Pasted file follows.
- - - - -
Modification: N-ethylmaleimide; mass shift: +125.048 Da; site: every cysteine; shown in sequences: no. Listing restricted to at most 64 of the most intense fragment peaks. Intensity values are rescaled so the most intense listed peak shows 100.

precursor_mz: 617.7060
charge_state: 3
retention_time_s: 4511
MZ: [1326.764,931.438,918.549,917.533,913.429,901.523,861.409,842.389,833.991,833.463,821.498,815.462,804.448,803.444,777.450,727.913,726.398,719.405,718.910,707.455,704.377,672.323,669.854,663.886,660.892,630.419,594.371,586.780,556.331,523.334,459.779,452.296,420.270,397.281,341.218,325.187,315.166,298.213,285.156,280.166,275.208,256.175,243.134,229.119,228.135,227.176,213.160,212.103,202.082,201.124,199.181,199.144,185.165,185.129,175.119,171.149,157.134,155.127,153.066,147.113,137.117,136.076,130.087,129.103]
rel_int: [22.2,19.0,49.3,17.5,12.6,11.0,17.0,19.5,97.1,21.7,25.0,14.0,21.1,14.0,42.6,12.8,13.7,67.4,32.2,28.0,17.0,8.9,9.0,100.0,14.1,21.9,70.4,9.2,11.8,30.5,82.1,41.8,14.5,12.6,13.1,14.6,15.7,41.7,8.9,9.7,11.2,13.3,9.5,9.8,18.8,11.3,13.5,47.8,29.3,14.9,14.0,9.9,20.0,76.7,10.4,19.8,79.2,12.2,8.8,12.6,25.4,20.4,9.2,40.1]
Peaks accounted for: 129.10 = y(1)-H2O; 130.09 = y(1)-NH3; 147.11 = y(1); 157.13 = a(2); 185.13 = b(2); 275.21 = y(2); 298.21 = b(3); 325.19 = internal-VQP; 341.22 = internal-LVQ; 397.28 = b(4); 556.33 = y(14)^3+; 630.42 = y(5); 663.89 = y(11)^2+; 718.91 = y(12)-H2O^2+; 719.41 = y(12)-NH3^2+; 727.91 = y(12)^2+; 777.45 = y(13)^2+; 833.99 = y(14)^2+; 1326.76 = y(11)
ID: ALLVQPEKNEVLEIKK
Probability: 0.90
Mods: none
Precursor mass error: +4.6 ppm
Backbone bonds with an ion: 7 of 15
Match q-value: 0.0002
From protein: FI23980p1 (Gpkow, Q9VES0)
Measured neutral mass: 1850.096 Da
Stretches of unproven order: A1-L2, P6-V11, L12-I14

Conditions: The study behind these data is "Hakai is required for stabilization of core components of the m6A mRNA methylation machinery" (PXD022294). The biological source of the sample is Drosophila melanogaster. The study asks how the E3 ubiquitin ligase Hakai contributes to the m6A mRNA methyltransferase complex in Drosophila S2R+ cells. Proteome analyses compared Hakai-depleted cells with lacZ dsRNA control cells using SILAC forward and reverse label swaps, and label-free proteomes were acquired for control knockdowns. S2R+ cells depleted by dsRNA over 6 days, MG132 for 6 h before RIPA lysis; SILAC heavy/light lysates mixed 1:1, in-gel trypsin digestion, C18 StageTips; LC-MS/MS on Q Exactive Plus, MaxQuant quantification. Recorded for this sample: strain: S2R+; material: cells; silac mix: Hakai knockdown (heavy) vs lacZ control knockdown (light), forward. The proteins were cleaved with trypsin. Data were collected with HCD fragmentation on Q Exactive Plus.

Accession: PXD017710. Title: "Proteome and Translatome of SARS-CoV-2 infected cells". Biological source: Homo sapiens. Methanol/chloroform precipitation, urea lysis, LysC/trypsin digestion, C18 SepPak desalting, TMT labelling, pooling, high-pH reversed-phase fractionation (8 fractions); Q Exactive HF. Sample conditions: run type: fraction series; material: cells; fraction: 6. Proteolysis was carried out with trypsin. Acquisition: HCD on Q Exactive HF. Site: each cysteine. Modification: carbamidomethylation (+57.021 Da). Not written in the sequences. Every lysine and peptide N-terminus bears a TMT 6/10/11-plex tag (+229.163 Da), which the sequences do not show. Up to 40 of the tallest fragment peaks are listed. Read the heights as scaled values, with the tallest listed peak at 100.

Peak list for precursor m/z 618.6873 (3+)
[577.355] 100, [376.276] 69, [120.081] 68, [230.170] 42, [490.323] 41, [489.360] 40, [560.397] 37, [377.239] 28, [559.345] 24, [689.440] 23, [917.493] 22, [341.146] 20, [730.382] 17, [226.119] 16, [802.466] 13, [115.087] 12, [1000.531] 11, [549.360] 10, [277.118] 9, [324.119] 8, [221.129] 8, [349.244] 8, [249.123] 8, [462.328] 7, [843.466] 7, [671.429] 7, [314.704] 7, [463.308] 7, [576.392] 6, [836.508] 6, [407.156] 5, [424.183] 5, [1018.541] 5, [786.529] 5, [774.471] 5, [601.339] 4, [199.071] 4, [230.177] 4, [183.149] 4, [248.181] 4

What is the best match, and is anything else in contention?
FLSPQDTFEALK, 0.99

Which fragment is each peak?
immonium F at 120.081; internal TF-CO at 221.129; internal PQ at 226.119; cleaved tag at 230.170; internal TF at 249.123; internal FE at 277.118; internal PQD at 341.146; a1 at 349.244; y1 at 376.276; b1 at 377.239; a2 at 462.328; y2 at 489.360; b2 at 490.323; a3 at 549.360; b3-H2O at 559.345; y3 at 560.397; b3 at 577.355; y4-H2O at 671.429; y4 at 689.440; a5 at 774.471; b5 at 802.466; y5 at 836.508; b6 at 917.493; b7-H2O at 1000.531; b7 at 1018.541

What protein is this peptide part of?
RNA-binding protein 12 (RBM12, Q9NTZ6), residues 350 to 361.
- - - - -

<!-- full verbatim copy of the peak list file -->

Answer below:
Modification: N-ethylmaleimide; mass shift: +125.048 Da; site: every cysteine; shown in sequences: no. Listing restricted to at most 64 of the most intense fragment peaks. Intensity values are rescaled so the most intense listed peak shows 100.

precursor_mz: 617.7060
charge_state: 3
retention_time_s: 4511
MZ: [1326.764,931.438,918.549,917.533,913.429,901.523,861.409,842.389,833.991,833.463,821.498,815.462,804.448,803.444,777.450,727.913,726.398,719.405,718.910,707.455,704.377,672.323,669.854,663.886,660.892,630.419,594.371,586.780,556.331,523.334,459.779,452.296,420.270,397.281,341.218,325.187,315.166,298.213,285.156,280.166,275.208,256.175,243.134,229.119,228.135,227.176,213.160,212.103,202.082,201.124,199.181,199.144,185.165,185.129,175.119,171.149,157.134,155.127,153.066,147.113,137.117,136.076,130.087,129.103]
rel_int: [22.2,19.0,49.3,17.5,12.6,11.0,17.0,19.5,97.1,21.7,25.0,14.0,21.1,14.0,42.6,12.8,13.7,67.4,32.2,28.0,17.0,8.9,9.0,100.0,14.1,21.9,70.4,9.2,11.8,30.5,82.1,41.8,14.5,12.6,13.1,14.6,15.7,41.7,8.9,9.7,11.2,13.3,9.5,9.8,18.8,11.3,13.5,47.8,29.3,14.9,14.0,9.9,20.0,76.7,10.4,19.8,79.2,12.2,8.8,12.6,25.4,20.4,9.2,40.1]
Peaks accounted for: 129.10 = y(1)-H2O; 130.09 = y(1)-NH3; 147.11 = y(1); 157.13 = a(2); 185.13 = b(2); 275.21 = y(2); 298.21 = b(3); 325.19 = internal-VQP; 341.22 = internal-LVQ; 397.28 = b(4); 556.33 = y(14)^3+; 630.42 = y(5); 663.89 = y(11)^2+; 718.91 = y(12)-H2O^2+; 719.41 = y(12)-NH3^2+; 727.91 = y(12)^2+; 777.45 = y(13)^2+; 833.99 = y(14)^2+; 1326.76 = y(11)
ID: ALLVQPEKNEVLEIKK
Probability: 0.90
Mods: none
Precursor mass error: +4.6 ppm
Backbone bonds with an ion: 7 of 15
Match q-value: 0.0002
From protein: FI23980p1 (Gpkow, Q9VES0)
Measured neutral mass: 1850.096 Da
Stretches of unproven order: A1-L2, P6-V11, L12-I14

Conditions: The study behind these data is "Hakai is required for stabilization of core components of the m6A mRNA methylation machinery" (PXD022294). The biological source of the sample is Drosophila melanogaster. The study asks how the E3 ubiquitin ligase Hakai contributes to the m6A mRNA methyltransferase complex in Drosophila S2R+ cells. Proteome analyses compared Hakai-depleted cells with lacZ dsRNA control cells using SILAC forward and reverse label swaps, and label-free proteomes were acquired for control knockdowns. S2R+ cells depleted by dsRNA over 6 days, MG132 for 6 h before RIPA lysis; SILAC heavy/light lysates mixed 1:1, in-gel trypsin digestion, C18 StageTips; LC-MS/MS on Q Exactive Plus, MaxQuant quantification. Recorded for this sample: strain: S2R+; material: cells; silac mix: Hakai knockdown (heavy) vs lacZ control knockdown (light), forward. The proteins were cleaved with trypsin. Data were collected with HCD fragmentation on Q Exactive Plus.

Accession: PXD017710. Title: "Proteome and Translatome of SARS-CoV-2 infected cells". Biological source: Homo sapiens. Methanol/chloroform precipitation, urea lysis, LysC/trypsin digestion, C18 SepPak desalting, TMT labelling, pooling, high-pH reversed-phase fractionation (8 fractions); Q Exactive HF. Sample conditions: run type: fraction series; material: cells; fraction: 6. Proteolysis was carried out with trypsin. Acquisition: HCD on Q Exactive HF. Site: each cysteine. Modification: carbamidomethylation (+57.021 Da). Not written in the sequences. Every lysine and peptide N-terminus bears a TMT 6/10/11-plex tag (+229.163 Da), which the sequences do not show. Up to 40 of the tallest fragment peaks are listed. Read the heights as scaled values, with the tallest listed peak at 100.

Peak list for precursor m/z 618.6873 (3+)
[577.355] 100, [376.276] 69, [120.081] 68, [230.170] 42, [490.323] 41, [489.360] 40, [560.397] 37, [377.239] 28, [559.345] 24, [689.440] 23, [917.493] 22, [341.146] 20, [730.382] 17, [226.119] 16, [802.466] 13, [115.087] 12, [1000.531] 11, [549.360] 10, [277.118] 9, [324.119] 8, [221.129] 8, [349.244] 8, [249.123] 8, [462.328] 7, [843.466] 7, [671.429] 7, [314.704] 7, [463.308] 7, [576.392] 6, [836.508] 6, [407.156] 5, [424.183] 5, [1018.541] 5, [786.529] 5, [774.471] 5, [601.339] 4, [199.071] 4, [230.177] 4, [183.149] 4, [248.181] 4

What is the best match, and is anything else in contention?
FLSPQDTFEALK, 0.99

Which fragment is each peak?
immonium F at 120.081; internal TF-CO at 221.129; internal PQ at 226.119; cleaved tag at 230.170; internal TF at 249.123; internal FE at 277.118; internal PQD at 341.146; a1 at 349.244; y1 at 376.276; b1 at 377.239; a2 at 462.328; y2 at 489.360; b2 at 490.323; a3 at 549.360; b3-H2O at 559.345; y3 at 560.397; b3 at 577.355; y4-H2O at 671.429; y4 at 689.440; a5 at 774.471; b5 at 802.466; y5 at 836.508; b6 at 917.493; b7-H2O at 1000.531; b7 at 1018.541

What protein is this peptide part of?
RNA-binding protein 12 (RBM12, Q9NTZ6), residues 350 to 361.